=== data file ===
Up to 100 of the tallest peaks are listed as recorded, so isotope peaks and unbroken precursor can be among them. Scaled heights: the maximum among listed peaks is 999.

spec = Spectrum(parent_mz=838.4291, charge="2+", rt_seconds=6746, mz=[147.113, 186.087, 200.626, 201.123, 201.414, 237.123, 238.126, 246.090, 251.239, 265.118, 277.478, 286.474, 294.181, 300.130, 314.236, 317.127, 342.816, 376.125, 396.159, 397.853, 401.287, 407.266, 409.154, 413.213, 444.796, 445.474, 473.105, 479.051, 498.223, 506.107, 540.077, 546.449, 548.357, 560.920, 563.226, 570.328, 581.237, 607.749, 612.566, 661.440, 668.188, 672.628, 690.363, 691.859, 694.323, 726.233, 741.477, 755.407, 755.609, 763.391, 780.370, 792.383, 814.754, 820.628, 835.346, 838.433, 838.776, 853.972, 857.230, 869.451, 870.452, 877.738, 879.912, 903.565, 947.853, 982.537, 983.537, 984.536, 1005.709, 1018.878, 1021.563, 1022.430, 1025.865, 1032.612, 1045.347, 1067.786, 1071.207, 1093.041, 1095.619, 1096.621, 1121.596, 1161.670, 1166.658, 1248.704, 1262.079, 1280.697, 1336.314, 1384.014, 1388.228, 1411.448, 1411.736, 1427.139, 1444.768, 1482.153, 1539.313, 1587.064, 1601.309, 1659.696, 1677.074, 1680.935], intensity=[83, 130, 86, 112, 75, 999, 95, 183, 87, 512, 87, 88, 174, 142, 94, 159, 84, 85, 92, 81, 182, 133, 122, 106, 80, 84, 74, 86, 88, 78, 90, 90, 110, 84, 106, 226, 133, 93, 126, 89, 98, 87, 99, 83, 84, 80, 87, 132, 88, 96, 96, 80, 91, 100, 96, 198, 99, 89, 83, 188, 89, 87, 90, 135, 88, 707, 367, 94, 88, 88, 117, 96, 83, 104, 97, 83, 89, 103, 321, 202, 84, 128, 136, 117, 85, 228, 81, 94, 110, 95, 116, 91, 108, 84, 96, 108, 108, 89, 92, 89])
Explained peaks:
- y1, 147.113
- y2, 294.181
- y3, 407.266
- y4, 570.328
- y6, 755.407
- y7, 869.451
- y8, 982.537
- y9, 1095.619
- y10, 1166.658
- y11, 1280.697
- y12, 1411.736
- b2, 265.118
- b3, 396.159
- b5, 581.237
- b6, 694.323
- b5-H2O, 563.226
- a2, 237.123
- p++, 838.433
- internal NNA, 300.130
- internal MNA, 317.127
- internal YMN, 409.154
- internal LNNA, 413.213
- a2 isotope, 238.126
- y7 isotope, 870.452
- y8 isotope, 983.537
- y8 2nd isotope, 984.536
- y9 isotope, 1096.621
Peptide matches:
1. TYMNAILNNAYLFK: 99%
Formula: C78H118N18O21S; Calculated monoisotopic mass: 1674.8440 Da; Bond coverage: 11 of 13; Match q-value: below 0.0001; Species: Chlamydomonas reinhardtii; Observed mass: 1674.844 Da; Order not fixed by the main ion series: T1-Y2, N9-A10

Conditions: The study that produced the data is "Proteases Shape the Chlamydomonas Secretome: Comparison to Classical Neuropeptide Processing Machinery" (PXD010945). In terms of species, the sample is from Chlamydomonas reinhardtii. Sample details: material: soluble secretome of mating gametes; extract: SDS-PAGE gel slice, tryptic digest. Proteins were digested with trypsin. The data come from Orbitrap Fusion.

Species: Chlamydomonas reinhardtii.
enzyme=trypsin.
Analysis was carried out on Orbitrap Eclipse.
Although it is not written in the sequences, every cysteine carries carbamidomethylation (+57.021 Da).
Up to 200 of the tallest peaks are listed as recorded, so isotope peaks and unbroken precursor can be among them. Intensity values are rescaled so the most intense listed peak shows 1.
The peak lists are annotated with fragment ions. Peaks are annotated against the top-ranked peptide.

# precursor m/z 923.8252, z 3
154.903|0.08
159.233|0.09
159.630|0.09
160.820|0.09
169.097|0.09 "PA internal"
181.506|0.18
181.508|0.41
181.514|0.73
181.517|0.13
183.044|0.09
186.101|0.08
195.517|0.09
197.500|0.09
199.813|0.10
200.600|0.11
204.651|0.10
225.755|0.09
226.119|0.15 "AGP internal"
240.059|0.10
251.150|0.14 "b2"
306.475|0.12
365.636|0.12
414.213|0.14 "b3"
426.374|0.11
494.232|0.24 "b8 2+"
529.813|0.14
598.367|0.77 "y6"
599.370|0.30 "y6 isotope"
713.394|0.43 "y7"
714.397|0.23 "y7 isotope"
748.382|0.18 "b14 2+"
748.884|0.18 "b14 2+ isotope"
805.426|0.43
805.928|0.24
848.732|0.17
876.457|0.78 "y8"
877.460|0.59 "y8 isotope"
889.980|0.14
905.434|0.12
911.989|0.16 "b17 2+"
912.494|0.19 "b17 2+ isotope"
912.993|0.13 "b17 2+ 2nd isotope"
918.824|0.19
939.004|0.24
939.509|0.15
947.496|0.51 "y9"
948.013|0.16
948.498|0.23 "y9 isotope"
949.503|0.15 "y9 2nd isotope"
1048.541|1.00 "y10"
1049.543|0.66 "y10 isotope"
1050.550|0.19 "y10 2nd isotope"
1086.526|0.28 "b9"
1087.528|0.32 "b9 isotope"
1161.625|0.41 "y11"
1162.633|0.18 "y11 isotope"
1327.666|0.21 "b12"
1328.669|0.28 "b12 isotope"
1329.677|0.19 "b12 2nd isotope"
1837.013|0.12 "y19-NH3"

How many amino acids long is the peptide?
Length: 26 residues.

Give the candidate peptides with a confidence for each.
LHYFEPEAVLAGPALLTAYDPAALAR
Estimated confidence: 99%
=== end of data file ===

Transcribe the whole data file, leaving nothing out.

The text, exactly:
Up to 100 of the tallest peaks are listed as recorded, so isotope peaks and unbroken precursor can be among them. Scaled heights: the maximum among listed peaks is 999.

spec = Spectrum(parent_mz=838.4291, charge="2+", rt_seconds=6746, mz=[147.113, 186.087, 200.626, 201.123, 201.414, 237.123, 238.126, 246.090, 251.239, 265.118, 277.478, 286.474, 294.181, 300.130, 314.236, 317.127, 342.816, 376.125, 396.159, 397.853, 401.287, 407.266, 409.154, 413.213, 444.796, 445.474, 473.105, 479.051, 498.223, 506.107, 540.077, 546.449, 548.357, 560.920, 563.226, 570.328, 581.237, 607.749, 612.566, 661.440, 668.188, 672.628, 690.363, 691.859, 694.323, 726.233, 741.477, 755.407, 755.609, 763.391, 780.370, 792.383, 814.754, 820.628, 835.346, 838.433, 838.776, 853.972, 857.230, 869.451, 870.452, 877.738, 879.912, 903.565, 947.853, 982.537, 983.537, 984.536, 1005.709, 1018.878, 1021.563, 1022.430, 1025.865, 1032.612, 1045.347, 1067.786, 1071.207, 1093.041, 1095.619, 1096.621, 1121.596, 1161.670, 1166.658, 1248.704, 1262.079, 1280.697, 1336.314, 1384.014, 1388.228, 1411.448, 1411.736, 1427.139, 1444.768, 1482.153, 1539.313, 1587.064, 1601.309, 1659.696, 1677.074, 1680.935], intensity=[83, 130, 86, 112, 75, 999, 95, 183, 87, 512, 87, 88, 174, 142, 94, 159, 84, 85, 92, 81, 182, 133, 122, 106, 80, 84, 74, 86, 88, 78, 90, 90, 110, 84, 106, 226, 133, 93, 126, 89, 98, 87, 99, 83, 84, 80, 87, 132, 88, 96, 96, 80, 91, 100, 96, 198, 99, 89, 83, 188, 89, 87, 90, 135, 88, 707, 367, 94, 88, 88, 117, 96, 83, 104, 97, 83, 89, 103, 321, 202, 84, 128, 136, 117, 85, 228, 81, 94, 110, 95, 116, 91, 108, 84, 96, 108, 108, 89, 92, 89])
Explained peaks:
- y1, 147.113
- y2, 294.181
- y3, 407.266
- y4, 570.328
- y6, 755.407
- y7, 869.451
- y8, 982.537
- y9, 1095.619
- y10, 1166.658
- y11, 1280.697
- y12, 1411.736
- b2, 265.118
- b3, 396.159
- b5, 581.237
- b6, 694.323
- b5-H2O, 563.226
- a2, 237.123
- p++, 838.433
- internal NNA, 300.130
- internal MNA, 317.127
- internal YMN, 409.154
- internal LNNA, 413.213
- a2 isotope, 238.126
- y7 isotope, 870.452
- y8 isotope, 983.537
- y8 2nd isotope, 984.536
- y9 isotope, 1096.621
Peptide matches:
1. TYMNAILNNAYLFK: 99%
Formula: C78H118N18O21S; Calculated monoisotopic mass: 1674.8440 Da; Bond coverage: 11 of 13; Match q-value: below 0.0001; Species: Chlamydomonas reinhardtii; Observed mass: 1674.844 Da; Order not fixed by the main ion series: T1-Y2, N9-A10

Conditions: The study that produced the data is "Proteases Shape the Chlamydomonas Secretome: Comparison to Classical Neuropeptide Processing Machinery" (PXD010945). In terms of species, the sample is from Chlamydomonas reinhardtii. Sample details: material: soluble secretome of mating gametes; extract: SDS-PAGE gel slice, tryptic digest. Proteins were digested with trypsin. The data come from Orbitrap Fusion.

Species: Chlamydomonas reinhardtii.
enzyme=trypsin.
Analysis was carried out on Orbitrap Eclipse.
Although it is not written in the sequences, every cysteine carries carbamidomethylation (+57.021 Da).
Up to 200 of the tallest peaks are listed as recorded, so isotope peaks and unbroken precursor can be among them. Intensity values are rescaled so the most intense listed peak shows 1.
The peak lists are annotated with fragment ions. Peaks are annotated against the top-ranked peptide.

# precursor m/z 923.8252, z 3
154.903|0.08
159.233|0.09
159.630|0.09
160.820|0.09
169.097|0.09 "PA internal"
181.506|0.18
181.508|0.41
181.514|0.73
181.517|0.13
183.044|0.09
186.101|0.08
195.517|0.09
197.500|0.09
199.813|0.10
200.600|0.11
204.651|0.10
225.755|0.09
226.119|0.15 "AGP internal"
240.059|0.10
251.150|0.14 "b2"
306.475|0.12
365.636|0.12
414.213|0.14 "b3"
426.374|0.11
494.232|0.24 "b8 2+"
529.813|0.14
598.367|0.77 "y6"
599.370|0.30 "y6 isotope"
713.394|0.43 "y7"
714.397|0.23 "y7 isotope"
748.382|0.18 "b14 2+"
748.884|0.18 "b14 2+ isotope"
805.426|0.43
805.928|0.24
848.732|0.17
876.457|0.78 "y8"
877.460|0.59 "y8 isotope"
889.980|0.14
905.434|0.12
911.989|0.16 "b17 2+"
912.494|0.19 "b17 2+ isotope"
912.993|0.13 "b17 2+ 2nd isotope"
918.824|0.19
939.004|0.24
939.509|0.15
947.496|0.51 "y9"
948.013|0.16
948.498|0.23 "y9 isotope"
949.503|0.15 "y9 2nd isotope"
1048.541|1.00 "y10"
1049.543|0.66 "y10 isotope"
1050.550|0.19 "y10 2nd isotope"
1086.526|0.28 "b9"
1087.528|0.32 "b9 isotope"
1161.625|0.41 "y11"
1162.633|0.18 "y11 isotope"
1327.666|0.21 "b12"
1328.669|0.28 "b12 isotope"
1329.677|0.19 "b12 2nd isotope"
1837.013|0.12 "y19-NH3"

How many amino acids long is the peptide?
Length: 26 residues.

Give the candidate peptides with a confidence for each.
LHYFEPEAVLAGPALLTAYDPAALAR
Estimated confidence: 99%